the social science will never be much improved untill the People unanimously know and Consider themselvs as the fountain of Power and untill they shall  know how to manage it Wisely and honestly. reformation must begin with the \Body of the/ People which can be done only, to affect, in their Educations. the Whole People must take \upon/ themselvs the Education of the Whole People and must be willing to bear the expences of it. there should not be a district of one Mile square without a school in it, not founded by a Charitable individual but maintained at the expence of the People themselv[s] they must be taught to reverence themselvs instead of adoreing their servants their Generals Admirals Bishops and Statesmen — Instead of Admiring so extravegantly a Prince of Orange, we Should admire the Botavian Nation which produced him. Instead of Adoring a Washington, Mankind should applaud the Nation which Educated him. If Thebes owes its Liberty and Glory to Epaminandas, She will loose both when he dies, and it would have been as well if she had never enjoyed a taste for either: but if the Knowledge the Principles the Virtues and Capacities of the Theban Nation produced an Epaminandas, her Liberties and Glory will remain when he is no more: and if an analogous system of Education is Established and Enjoyed by the Whole Nation, it will produce a succession of Epaminandas’s, the Human Mind naturally exerts itself to form its Character according to the Ideas of those about it.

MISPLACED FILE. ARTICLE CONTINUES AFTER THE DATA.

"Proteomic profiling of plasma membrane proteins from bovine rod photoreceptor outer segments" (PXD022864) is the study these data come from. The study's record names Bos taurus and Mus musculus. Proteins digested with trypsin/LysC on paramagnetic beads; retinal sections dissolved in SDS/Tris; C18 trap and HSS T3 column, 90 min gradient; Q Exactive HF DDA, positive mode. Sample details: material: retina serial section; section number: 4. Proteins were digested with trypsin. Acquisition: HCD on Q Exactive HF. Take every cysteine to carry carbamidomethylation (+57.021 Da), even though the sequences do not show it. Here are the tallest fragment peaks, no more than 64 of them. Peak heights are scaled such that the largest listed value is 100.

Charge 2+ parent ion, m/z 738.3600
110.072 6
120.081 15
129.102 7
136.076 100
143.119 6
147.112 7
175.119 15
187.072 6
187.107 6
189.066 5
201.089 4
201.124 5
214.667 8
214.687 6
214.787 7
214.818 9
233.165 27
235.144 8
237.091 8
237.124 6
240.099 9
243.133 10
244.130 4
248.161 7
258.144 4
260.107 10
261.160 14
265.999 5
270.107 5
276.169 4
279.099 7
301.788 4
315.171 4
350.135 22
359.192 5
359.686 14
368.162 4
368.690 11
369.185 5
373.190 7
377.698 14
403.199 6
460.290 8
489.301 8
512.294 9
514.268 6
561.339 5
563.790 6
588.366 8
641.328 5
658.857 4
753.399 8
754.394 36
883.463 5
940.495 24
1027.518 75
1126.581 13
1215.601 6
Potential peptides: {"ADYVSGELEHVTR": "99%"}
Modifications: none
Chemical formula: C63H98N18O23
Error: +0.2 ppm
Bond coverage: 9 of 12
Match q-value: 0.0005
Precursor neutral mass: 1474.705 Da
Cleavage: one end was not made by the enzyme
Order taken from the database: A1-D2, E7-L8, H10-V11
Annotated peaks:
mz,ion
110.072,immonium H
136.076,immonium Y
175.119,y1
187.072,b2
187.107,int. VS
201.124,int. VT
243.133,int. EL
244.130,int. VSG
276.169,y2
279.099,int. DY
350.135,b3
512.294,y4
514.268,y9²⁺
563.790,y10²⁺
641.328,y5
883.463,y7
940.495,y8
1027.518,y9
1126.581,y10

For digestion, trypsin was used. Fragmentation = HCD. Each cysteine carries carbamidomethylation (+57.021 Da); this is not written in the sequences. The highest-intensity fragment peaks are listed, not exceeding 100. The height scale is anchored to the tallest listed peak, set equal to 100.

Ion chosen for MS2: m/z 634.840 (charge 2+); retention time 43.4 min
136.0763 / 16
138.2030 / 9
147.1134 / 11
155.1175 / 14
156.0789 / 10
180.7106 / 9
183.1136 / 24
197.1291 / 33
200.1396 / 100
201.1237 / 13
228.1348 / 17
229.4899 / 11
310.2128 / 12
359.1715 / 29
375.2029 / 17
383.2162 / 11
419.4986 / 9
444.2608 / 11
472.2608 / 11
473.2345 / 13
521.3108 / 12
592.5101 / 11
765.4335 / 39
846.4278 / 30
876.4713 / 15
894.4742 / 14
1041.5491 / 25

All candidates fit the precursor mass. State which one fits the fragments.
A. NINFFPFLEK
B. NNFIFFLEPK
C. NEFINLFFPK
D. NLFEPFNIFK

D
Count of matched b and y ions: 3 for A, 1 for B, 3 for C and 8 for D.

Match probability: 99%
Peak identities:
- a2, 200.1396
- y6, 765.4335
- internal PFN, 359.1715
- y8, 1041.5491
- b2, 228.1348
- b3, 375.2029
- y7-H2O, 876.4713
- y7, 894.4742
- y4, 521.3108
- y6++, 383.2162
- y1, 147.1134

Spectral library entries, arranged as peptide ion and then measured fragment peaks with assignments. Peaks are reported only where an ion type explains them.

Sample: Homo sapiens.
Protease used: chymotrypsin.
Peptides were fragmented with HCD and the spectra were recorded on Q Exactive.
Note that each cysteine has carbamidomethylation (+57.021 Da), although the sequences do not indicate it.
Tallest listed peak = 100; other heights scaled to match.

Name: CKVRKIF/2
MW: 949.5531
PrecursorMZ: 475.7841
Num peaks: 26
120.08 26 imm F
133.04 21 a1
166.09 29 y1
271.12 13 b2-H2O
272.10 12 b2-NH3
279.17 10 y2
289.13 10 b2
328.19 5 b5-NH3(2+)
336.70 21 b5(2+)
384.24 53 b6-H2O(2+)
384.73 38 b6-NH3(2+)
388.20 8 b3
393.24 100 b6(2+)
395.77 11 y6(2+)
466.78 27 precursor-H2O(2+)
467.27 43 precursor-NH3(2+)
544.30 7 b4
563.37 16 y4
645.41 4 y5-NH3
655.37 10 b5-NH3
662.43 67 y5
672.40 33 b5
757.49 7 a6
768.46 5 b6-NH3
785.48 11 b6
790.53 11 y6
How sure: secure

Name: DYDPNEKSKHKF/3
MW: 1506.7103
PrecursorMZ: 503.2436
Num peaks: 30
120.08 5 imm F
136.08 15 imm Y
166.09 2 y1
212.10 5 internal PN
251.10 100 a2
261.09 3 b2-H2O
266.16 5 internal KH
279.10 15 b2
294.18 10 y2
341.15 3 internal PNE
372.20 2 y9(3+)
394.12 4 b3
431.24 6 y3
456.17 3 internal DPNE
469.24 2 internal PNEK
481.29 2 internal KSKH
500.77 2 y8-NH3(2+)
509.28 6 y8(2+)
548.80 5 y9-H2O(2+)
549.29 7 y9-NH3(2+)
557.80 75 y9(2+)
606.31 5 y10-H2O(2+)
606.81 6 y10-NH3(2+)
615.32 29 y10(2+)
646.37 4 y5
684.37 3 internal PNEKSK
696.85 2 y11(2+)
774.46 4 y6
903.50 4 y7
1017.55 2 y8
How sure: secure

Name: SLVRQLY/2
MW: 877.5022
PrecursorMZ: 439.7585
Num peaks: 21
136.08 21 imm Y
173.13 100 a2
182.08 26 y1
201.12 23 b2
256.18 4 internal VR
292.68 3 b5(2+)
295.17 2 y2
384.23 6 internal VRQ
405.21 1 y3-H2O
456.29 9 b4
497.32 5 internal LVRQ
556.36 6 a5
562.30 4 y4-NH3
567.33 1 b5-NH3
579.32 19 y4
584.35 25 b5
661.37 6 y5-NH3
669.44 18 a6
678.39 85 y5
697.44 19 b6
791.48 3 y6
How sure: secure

♦  Letter from John Adams to John Jebb, September 10, 1785, from Grosvenor Square, London

It’s a warning from the past: Do we like freedom? Then we must educate our children well, in public schools, to understand the public interest and their role in preserving and bettering the state. Can any presidential candidate expound on the issue, let alone the man, with any sing of erudition?

Tip of the old scrub brush to Diane Ravitch’s Blog.

More:

John Adams High School, a public school in South Bend, Indiana.

John Adams High School, a public school in South Bend, Indiana. According to the Michiana Schools site, ” John Adams High School is a public school located in South Bend, Indiana right across the street from Indiana University South Bend. Adam’s mascot is the eagle and their school colors are scarlet, blue and white. Adams has a very successful mock trail team. The school was established in 1940. They have around 2,000 students every year, making it the second largest school in the Michiana area.”